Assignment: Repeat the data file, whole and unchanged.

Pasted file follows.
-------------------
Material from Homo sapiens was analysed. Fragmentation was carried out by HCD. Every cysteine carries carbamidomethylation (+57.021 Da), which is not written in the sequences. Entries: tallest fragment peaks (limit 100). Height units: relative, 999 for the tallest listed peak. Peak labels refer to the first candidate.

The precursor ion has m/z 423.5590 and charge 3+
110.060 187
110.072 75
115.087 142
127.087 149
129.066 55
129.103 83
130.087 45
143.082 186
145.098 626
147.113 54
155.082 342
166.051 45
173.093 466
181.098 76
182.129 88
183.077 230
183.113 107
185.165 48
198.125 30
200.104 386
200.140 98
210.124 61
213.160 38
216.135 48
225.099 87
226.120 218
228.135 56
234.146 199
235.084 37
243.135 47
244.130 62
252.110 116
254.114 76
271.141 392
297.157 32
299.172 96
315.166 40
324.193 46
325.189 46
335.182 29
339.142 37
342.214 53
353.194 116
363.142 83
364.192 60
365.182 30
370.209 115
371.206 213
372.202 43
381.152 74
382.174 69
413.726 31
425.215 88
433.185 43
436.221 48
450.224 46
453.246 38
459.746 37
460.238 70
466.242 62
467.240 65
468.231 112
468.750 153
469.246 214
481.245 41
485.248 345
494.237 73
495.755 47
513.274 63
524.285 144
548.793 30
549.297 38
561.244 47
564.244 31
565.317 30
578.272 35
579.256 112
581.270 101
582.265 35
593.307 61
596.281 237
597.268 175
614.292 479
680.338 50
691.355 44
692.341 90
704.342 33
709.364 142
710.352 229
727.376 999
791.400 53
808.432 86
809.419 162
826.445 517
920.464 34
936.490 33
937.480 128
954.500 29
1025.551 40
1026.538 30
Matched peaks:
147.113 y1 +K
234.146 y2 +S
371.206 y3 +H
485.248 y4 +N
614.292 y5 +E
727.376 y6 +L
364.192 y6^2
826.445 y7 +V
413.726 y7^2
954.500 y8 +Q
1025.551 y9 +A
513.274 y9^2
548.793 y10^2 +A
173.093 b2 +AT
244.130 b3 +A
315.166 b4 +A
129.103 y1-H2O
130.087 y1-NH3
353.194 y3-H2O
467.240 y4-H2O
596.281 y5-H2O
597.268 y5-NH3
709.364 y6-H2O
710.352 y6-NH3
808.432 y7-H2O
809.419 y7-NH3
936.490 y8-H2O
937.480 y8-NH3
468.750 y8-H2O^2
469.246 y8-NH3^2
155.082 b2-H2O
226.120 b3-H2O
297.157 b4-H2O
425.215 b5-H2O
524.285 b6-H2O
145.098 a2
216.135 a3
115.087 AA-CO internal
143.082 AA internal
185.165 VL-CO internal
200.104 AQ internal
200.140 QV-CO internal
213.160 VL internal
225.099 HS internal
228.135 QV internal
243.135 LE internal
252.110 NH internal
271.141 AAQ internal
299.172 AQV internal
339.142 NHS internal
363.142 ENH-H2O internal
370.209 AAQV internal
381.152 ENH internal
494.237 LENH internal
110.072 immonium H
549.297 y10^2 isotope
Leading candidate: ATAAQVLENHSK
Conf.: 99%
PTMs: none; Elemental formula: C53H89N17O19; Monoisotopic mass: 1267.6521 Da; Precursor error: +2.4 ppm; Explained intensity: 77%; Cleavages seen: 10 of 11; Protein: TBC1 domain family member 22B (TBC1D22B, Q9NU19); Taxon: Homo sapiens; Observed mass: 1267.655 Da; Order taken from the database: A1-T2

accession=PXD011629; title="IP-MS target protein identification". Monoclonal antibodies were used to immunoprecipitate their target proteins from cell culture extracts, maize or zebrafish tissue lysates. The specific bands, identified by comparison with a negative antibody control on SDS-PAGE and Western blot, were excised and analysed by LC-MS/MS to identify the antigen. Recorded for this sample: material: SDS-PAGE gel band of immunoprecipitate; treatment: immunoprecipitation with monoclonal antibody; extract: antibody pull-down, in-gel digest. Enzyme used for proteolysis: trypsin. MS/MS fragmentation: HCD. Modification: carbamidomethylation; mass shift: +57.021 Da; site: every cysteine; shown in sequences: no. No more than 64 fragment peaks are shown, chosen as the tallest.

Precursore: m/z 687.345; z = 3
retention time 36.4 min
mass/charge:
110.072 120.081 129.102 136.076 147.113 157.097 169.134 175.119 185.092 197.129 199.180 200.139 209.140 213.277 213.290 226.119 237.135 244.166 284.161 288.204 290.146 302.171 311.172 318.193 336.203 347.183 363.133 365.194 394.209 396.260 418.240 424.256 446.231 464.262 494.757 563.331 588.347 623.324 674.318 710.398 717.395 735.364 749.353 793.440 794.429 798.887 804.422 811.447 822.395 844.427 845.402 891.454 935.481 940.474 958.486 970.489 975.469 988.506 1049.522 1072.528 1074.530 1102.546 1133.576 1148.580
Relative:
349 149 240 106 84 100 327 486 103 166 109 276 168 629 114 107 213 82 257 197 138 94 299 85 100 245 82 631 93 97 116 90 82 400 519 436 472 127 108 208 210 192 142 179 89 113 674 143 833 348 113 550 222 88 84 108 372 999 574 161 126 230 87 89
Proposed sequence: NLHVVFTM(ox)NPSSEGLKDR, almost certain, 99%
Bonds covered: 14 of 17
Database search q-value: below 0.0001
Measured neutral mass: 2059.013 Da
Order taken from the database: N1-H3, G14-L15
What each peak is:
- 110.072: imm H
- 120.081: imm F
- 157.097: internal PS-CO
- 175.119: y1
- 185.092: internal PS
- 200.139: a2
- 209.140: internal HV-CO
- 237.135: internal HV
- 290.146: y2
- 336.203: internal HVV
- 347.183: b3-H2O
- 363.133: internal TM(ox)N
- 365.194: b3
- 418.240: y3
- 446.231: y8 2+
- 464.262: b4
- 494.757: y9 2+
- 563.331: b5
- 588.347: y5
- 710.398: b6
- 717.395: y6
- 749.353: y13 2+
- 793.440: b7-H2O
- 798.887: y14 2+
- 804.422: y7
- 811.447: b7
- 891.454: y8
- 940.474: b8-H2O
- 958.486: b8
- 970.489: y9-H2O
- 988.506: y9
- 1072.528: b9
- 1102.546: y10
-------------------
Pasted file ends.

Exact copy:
Material from Homo sapiens was analysed. Fragmentation was carried out by HCD. Every cysteine carries carbamidomethylation (+57.021 Da), which is not written in the sequences. Entries: tallest fragment peaks (limit 100). Height units: relative, 999 for the tallest listed peak. Peak labels refer to the first candidate.

The precursor ion has m/z 423.5590 and charge 3+
110.060 187
110.072 75
115.087 142
127.087 149
129.066 55
129.103 83
130.087 45
143.082 186
145.098 626
147.113 54
155.082 342
166.051 45
173.093 466
181.098 76
182.129 88
183.077 230
183.113 107
185.165 48
198.125 30
200.104 386
200.140 98
210.124 61
213.160 38
216.135 48
225.099 87
226.120 218
228.135 56
234.146 199
235.084 37
243.135 47
244.130 62
252.110 116
254.114 76
271.141 392
297.157 32
299.172 96
315.166 40
324.193 46
325.189 46
335.182 29
339.142 37
342.214 53
353.194 116
363.142 83
364.192 60
365.182 30
370.209 115
371.206 213
372.202 43
381.152 74
382.174 69
413.726 31
425.215 88
433.185 43
436.221 48
450.224 46
453.246 38
459.746 37
460.238 70
466.242 62
467.240 65
468.231 112
468.750 153
469.246 214
481.245 41
485.248 345
494.237 73
495.755 47
513.274 63
524.285 144
548.793 30
549.297 38
561.244 47
564.244 31
565.317 30
578.272 35
579.256 112
581.270 101
582.265 35
593.307 61
596.281 237
597.268 175
614.292 479
680.338 50
691.355 44
692.341 90
704.342 33
709.364 142
710.352 229
727.376 999
791.400 53
808.432 86
809.419 162
826.445 517
920.464 34
936.490 33
937.480 128
954.500 29
1025.551 40
1026.538 30
Matched peaks:
147.113 y1 +K
234.146 y2 +S
371.206 y3 +H
485.248 y4 +N
614.292 y5 +E
727.376 y6 +L
364.192 y6^2
826.445 y7 +V
413.726 y7^2
954.500 y8 +Q
1025.551 y9 +A
513.274 y9^2
548.793 y10^2 +A
173.093 b2 +AT
244.130 b3 +A
315.166 b4 +A
129.103 y1-H2O
130.087 y1-NH3
353.194 y3-H2O
467.240 y4-H2O
596.281 y5-H2O
597.268 y5-NH3
709.364 y6-H2O
710.352 y6-NH3
808.432 y7-H2O
809.419 y7-NH3
936.490 y8-H2O
937.480 y8-NH3
468.750 y8-H2O^2
469.246 y8-NH3^2
155.082 b2-H2O
226.120 b3-H2O
297.157 b4-H2O
425.215 b5-H2O
524.285 b6-H2O
145.098 a2
216.135 a3
115.087 AA-CO internal
143.082 AA internal
185.165 VL-CO internal
200.104 AQ internal
200.140 QV-CO internal
213.160 VL internal
225.099 HS internal
228.135 QV internal
243.135 LE internal
252.110 NH internal
271.141 AAQ internal
299.172 AQV internal
339.142 NHS internal
363.142 ENH-H2O internal
370.209 AAQV internal
381.152 ENH internal
494.237 LENH internal
110.072 immonium H
549.297 y10^2 isotope
Leading candidate: ATAAQVLENHSK
Conf.: 99%
PTMs: none; Elemental formula: C53H89N17O19; Monoisotopic mass: 1267.6521 Da; Precursor error: +2.4 ppm; Explained intensity: 77%; Cleavages seen: 10 of 11; Protein: TBC1 domain family member 22B (TBC1D22B, Q9NU19); Taxon: Homo sapiens; Observed mass: 1267.655 Da; Order taken from the database: A1-T2

accession=PXD011629; title="IP-MS target protein identification". Monoclonal antibodies were used to immunoprecipitate their target proteins from cell culture extracts, maize or zebrafish tissue lysates. The specific bands, identified by comparison with a negative antibody control on SDS-PAGE and Western blot, were excised and analysed by LC-MS/MS to identify the antigen. Recorded for this sample: material: SDS-PAGE gel band of immunoprecipitate; treatment: immunoprecipitation with monoclonal antibody; extract: antibody pull-down, in-gel digest. Enzyme used for proteolysis: trypsin. MS/MS fragmentation: HCD. Modification: carbamidomethylation; mass shift: +57.021 Da; site: every cysteine; shown in sequences: no. No more than 64 fragment peaks are shown, chosen as the tallest.

Precursore: m/z 687.345; z = 3
retention time 36.4 min
mass/charge:
110.072 120.081 129.102 136.076 147.113 157.097 169.134 175.119 185.092 197.129 199.180 200.139 209.140 213.277 213.290 226.119 237.135 244.166 284.161 288.204 290.146 302.171 311.172 318.193 336.203 347.183 363.133 365.194 394.209 396.260 418.240 424.256 446.231 464.262 494.757 563.331 588.347 623.324 674.318 710.398 717.395 735.364 749.353 793.440 794.429 798.887 804.422 811.447 822.395 844.427 845.402 891.454 935.481 940.474 958.486 970.489 975.469 988.506 1049.522 1072.528 1074.530 1102.546 1133.576 1148.580
Relative:
349 149 240 106 84 100 327 486 103 166 109 276 168 629 114 107 213 82 257 197 138 94 299 85 100 245 82 631 93 97 116 90 82 400 519 436 472 127 108 208 210 192 142 179 89 113 674 143 833 348 113 550 222 88 84 108 372 999 574 161 126 230 87 89
Proposed sequence: NLHVVFTM(ox)NPSSEGLKDR, almost certain, 99%
Bonds covered: 14 of 17
Database search q-value: below 0.0001
Measured neutral mass: 2059.013 Da
Order taken from the database: N1-H3, G14-L15
What each peak is:
- 110.072: imm H
- 120.081: imm F
- 157.097: internal PS-CO
- 175.119: y1
- 185.092: internal PS
- 200.139: a2
- 209.140: internal HV-CO
- 237.135: internal HV
- 290.146: y2
- 336.203: internal HVV
- 347.183: b3-H2O
- 363.133: internal TM(ox)N
- 365.194: b3
- 418.240: y3
- 446.231: y8 2+
- 464.262: b4
- 494.757: y9 2+
- 563.331: b5
- 588.347: y5
- 710.398: b6
- 717.395: y6
- 749.353: y13 2+
- 793.440: b7-H2O
- 798.887: y14 2+
- 804.422: y7
- 811.447: b7
- 891.454: y8
- 940.474: b8-H2O
- 958.486: b8
- 970.489: y9-H2O
- 988.506: y9
- 1072.528: b9
- 1102.546: y10